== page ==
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HENRIE the Fourth,

Continuing to his Death,
And Coronation of Henrie the Fift.

With the Humours of

Sir Iohn Falstaffe, and swaggering


As it hath been sundrie Times publikely acted

by the right honourable the Lord Chamberlaine his Seruants.


London printed by V. S. for Andrew Wife, and

William Aspley. 1600.

* This is the only Edition of this Play known to be extant before the First Folio.

I from the orient to the drooping west,

The Second PART of H E N R Y

N R Y the Fourth. Continuing to his Death, and Corona

tion of HENRY the Fift.

Enter Rumour painted full of tongues.
PEN your eares; for which of


will hop
The vent of hearing, when lowd Rumor fpeaks?
(Making the wind my poste-horse) Itill vnfold
The acts commenced on this ball of earth,
Vpon my tongues continuall Nanders ride,
The which in every language I pronounce,
Stuffing the eares of men with false reports,
I speake of peace while couert enmity,
Vnder the smile of safety, woundes the world :
And who but Rumor, who but onely I,
Make fearefull musters, and prepar'd defence,
Whiles the bigge yeare, swolne with some other griefe,
Is thought with child by the fterne tyrant warre ?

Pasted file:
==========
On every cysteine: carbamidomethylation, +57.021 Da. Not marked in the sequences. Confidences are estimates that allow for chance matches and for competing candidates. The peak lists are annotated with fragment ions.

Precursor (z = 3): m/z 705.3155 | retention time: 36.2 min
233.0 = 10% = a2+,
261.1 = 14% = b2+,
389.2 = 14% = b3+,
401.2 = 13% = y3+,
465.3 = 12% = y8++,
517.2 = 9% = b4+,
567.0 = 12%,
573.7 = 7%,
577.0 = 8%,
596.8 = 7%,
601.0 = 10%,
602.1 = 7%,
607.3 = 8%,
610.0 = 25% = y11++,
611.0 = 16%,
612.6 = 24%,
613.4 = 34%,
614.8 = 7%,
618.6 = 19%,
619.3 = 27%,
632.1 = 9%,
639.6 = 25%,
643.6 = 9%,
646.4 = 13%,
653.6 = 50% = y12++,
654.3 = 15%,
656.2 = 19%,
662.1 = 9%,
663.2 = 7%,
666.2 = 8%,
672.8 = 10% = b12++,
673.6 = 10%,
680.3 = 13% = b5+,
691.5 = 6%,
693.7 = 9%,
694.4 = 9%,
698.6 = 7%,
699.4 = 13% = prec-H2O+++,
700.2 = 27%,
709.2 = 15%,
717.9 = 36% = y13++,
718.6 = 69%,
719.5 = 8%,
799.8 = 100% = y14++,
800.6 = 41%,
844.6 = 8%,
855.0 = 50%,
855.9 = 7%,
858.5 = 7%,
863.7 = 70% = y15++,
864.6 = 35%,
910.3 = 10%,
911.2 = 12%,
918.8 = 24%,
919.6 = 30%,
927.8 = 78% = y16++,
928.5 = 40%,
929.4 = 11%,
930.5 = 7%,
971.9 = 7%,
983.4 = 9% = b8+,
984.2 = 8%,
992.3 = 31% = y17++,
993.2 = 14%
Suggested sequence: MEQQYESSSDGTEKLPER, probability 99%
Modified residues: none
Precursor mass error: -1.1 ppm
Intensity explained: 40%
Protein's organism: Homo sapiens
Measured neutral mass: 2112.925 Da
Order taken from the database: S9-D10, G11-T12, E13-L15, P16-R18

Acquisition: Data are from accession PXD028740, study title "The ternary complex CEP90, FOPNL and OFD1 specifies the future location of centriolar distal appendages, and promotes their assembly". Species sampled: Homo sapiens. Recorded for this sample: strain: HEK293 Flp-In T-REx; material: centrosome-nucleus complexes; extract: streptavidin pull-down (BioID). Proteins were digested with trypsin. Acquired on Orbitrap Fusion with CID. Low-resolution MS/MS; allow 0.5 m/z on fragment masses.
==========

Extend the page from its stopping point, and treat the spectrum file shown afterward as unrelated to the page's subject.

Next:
And no such matter. Rumour is a pipe,
Blowne by surmizes, iealousies coniectures,
And of so easie, and so plaine a stop,
That the blunt monster, with vncounted heads,
The still discordant wau’ring multitude,
Can play vpon it. But what need I thus
Ii 2



(My wel knowne body) to anothomize
Among my houshold? why is Rumor here?
I runne before king Harries victorie,
Who in a bloudy field by Shrewsbury,
Hath beaten downe yong Hot-Spurre and his troopes,
Quenching the fame of bold rebellion,
Euen with the rebel's bloud. But what meane I
To speake so true at first? my office is
To noyse abroad, that Harry Monmouth fell
Vnder the wrath of noble Hot-Spur's sword,
And that the king, before the Douglas rage,
Stoopt his annointed head as low as death.
This haue I rumour'd through the peasant townes,
Betweene that royall field of Shrewsbury,
And this worme-eaten hole of ragged stone,
When Hot-spur's father, old Northumberland,
Lies crafty-ficke, the postes come tyring on,
And not a man of them brings other newes,
Than they have learnt of me, from Rumor's tongues,
They bring smooth comforts false, worse then true wrongs.

Exit Rumours.

Enter the lord Bardolfe at one doore.

Bard. Who keepes the gate here, ho? where is the earle?
Porter. What shall I say you are?

Bard. Tell thou the earle,
That the lord Bardolfe doth attend him heere.

Porter. His lordship is walkt forth into the orchard,
Please it your honor knocke but at the gate,
And he himselfe will answer.

Enter the earle Northumberland.

Bard. Here comes the earle.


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